This level is most likely the celebrities’ favorite level, because it requires no effort on their part but still manages to sufficiently stroke their ego. A Level Three reaction also happens to be the maximum reaction many fans will give a celebrity, which is yet another reason why this system isn’t exactly working like I hoped it would. Whatever the case, Level Three celebrities are important because they serve as inspiration for you and me. Sure they’re famous/well-known, but they probably aren’t that famous, which suggests that if we had one halfway decent idea and got a little lucky, maybe we could be Level Three celebrities too.

My Examples: Non-superstar college athletes, Tim “The Tool Man” Taylor (the character, not Tim Allen), the Crazy Frog Brothers

Note: Since I’ve already established that this is all entirely subjective, the examples I am giving are examples that apply to me. In other words, the people listed above are people I would treat as Level Three celebrities, even though you might be a huge Tool Man fan and think of him as a Level Six. By the way, I promise I won’t do italicized notes after every level. I just wanted to make the example thing clear, because this is all pretty confusing for me. Which is sad because these are my thoughts, so I can’t even imagine how confusing all of this is for you.

Try to get to know them personally

This level is inspired by some of the reactions I’ve seen from people upon meeting Greg and/or Evan “The Villain” Turner. These people would do the “I’m a big fan” routine, but instead of going on their way, they would prolong the conversation by asking questions about the celebrity’s personal life. I have no idea whether this is an attempt to get some inside information about the celebrity or just an attempt to get to know them better so they can in turn relate to them better. Either way, it’s funny to see a handful of guys that Greg just met try to figure out his feelings toward Arby’s Horsey Sauce or whether or not he really thinks Trina is, in fact, the “Baddest Chick.” Although, now that I think about it, I actually do want to know Greg’s thoughts on both of those things. Maybe it isn’t that funny, after all.

My Examples: Matt Stone and Trey Parker from South Park, the guy who played Napoleon Dynamite, the Old Spice guy

Reminder: The examples are how I view these celebrities. You may rank them higher or lower as you see fit. And I swear one of these times I’ll stop using italics at the end of the levels. When I have to clarify things as much as I already have, it’s probably a strong sign that this Levels of Fame thing isn’t working very well.


Level Five is perhaps the most debatable of all the levels just because of the nature of it. There is a large group of misinformed fans out there who seem to always think a particular person is a much bigger deal than what they really are, which explains how some people who I think should be only a Level One or Level Two celebrity jump all the way up to Level Five with other fans. This also explains why I’ve signed autographs for many of you, even though at my popularity peak I should have been no higher than a Level Four for people who read my blog and a Level Two for people who don’t (by the way, I now consider myself a Level One or Level Two for people who read the blog and a complete unknown for people who don’t).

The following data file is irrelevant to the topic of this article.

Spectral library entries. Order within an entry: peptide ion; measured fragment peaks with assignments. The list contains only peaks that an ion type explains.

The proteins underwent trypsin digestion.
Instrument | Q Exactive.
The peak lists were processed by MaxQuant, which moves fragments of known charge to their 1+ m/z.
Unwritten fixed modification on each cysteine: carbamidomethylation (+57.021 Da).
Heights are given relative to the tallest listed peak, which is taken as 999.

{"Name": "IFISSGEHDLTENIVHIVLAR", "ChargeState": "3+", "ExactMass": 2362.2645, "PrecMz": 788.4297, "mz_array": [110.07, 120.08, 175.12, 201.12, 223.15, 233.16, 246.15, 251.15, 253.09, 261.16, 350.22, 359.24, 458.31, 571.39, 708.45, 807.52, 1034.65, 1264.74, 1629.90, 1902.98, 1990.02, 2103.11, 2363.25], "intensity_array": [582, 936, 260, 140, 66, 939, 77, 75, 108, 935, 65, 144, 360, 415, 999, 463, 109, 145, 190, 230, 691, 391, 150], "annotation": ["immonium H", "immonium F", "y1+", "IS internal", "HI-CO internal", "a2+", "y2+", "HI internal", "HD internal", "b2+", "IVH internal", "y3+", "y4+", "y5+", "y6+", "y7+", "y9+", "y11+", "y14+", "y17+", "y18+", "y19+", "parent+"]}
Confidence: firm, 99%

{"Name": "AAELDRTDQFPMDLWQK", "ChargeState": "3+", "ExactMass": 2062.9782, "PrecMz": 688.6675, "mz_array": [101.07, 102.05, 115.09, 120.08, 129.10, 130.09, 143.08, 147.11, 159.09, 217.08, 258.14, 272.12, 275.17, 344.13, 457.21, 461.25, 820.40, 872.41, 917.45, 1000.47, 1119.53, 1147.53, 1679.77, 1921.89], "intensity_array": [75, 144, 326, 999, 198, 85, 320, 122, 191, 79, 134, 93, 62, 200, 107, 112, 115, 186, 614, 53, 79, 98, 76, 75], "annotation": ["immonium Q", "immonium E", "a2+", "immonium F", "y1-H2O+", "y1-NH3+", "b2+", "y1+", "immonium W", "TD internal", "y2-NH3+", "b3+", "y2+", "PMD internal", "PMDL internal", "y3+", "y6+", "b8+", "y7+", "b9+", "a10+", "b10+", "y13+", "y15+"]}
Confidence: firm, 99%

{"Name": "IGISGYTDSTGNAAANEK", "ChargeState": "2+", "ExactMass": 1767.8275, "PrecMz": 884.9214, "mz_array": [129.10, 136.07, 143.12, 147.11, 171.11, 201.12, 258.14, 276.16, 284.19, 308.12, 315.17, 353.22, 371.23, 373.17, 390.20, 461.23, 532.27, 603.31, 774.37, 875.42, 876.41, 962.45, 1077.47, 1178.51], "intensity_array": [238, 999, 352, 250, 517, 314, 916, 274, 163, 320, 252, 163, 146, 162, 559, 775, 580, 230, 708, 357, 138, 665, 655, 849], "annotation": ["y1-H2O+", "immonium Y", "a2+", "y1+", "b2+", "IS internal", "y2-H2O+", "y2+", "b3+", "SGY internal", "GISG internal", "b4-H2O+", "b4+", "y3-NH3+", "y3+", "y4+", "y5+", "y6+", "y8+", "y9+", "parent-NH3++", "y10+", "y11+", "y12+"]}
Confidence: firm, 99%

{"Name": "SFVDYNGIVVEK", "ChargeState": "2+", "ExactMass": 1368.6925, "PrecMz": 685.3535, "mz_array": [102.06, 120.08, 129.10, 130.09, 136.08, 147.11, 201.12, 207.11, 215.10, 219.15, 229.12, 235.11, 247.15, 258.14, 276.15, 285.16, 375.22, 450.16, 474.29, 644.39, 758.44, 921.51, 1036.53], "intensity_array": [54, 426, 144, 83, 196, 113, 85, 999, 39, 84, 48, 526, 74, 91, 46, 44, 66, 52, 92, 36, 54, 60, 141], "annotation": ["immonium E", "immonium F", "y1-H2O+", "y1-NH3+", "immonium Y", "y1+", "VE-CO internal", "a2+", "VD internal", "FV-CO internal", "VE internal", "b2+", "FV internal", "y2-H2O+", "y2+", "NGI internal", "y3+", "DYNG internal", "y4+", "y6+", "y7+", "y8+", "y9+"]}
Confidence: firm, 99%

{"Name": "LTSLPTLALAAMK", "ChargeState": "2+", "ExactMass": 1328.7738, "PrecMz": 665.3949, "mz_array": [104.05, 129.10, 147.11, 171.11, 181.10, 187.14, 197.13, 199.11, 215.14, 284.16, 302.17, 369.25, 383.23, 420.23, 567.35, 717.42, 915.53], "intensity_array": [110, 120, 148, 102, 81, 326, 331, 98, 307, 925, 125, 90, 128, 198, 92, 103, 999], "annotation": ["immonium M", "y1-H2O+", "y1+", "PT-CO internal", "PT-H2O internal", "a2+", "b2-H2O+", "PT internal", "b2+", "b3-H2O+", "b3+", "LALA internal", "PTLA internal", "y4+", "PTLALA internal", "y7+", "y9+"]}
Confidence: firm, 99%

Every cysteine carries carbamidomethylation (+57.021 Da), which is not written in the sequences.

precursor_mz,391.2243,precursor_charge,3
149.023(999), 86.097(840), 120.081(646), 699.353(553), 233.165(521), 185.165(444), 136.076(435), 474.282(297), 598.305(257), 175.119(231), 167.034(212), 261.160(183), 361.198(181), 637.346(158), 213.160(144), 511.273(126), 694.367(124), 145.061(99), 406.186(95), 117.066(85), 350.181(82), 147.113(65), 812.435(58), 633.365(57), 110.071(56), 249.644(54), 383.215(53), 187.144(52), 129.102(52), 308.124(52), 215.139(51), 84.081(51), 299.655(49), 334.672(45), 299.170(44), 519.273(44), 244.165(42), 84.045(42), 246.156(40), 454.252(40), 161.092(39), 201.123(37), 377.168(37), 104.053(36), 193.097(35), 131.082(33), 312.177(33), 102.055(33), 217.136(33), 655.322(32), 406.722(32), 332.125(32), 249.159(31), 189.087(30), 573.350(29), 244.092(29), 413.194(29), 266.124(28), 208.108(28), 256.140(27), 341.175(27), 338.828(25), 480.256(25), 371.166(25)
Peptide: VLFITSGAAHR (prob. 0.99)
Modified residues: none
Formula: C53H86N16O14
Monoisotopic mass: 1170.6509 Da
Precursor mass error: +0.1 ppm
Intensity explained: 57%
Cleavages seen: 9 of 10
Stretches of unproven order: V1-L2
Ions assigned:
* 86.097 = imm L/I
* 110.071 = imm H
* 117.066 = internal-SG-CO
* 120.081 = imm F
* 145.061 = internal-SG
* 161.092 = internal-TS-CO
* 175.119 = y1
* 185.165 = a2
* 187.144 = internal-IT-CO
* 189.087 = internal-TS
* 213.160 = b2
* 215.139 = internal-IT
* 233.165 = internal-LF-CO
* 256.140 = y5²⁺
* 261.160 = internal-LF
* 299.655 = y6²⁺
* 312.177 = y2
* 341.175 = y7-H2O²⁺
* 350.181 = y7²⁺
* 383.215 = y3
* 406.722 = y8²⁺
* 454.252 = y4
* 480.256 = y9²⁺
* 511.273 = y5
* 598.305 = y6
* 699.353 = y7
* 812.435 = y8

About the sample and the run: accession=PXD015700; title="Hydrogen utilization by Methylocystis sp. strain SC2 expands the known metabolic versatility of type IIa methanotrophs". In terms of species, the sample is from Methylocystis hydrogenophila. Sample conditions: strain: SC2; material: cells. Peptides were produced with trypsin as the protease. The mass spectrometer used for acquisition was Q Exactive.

Usually the people who mess up the interpretation of Level Five are little kids, but every now and then adults ask for autographs from people who really aren’t that important (again, I know this because some of you have asked me for an autograph). I can’t say I’m completely innocent of this, but in recent years I’ve certainly tried my best to not make this same mistake. But then again, autographs and pictures might mean more to some people than they do to me, so who am I to tell you to not ask for them? After all, as my 10-year-old neighbor likes to remind me after cheating in whatever game we happen to be playing, it’s a free country and you can do whatever you want, whenever you want.

My Examples: Farva from Super Troopers, Sam Elliott’s mustache, John Stockton, Samuel “Screech” Powers, Maury Povich

Autograph/Picture followed by call/text to friends

Level Six is obviously a lot like Level Five with one small yet very important difference. The call or text to friends may not seem like much, but in reality it’s a very big deal. It insinuates that the celebrity you just met is so important that someone, anyone, needs to know right now. Usually the phone call or text is made in an attempt to make the friend on the other end of the line insanely jealous, and usually the friend on the other end of the line acts like he doesn’t care even though he absolutely is insanely jealous. This is the first level in which fans begin showing signs of freaking out over the celebrity (that’s why I made it the first level on the second half of the scale – maybe I do know what I’m doing after all), as evidenced by the fact that most of these phone calls begin with, “Dude…guess who I just met!”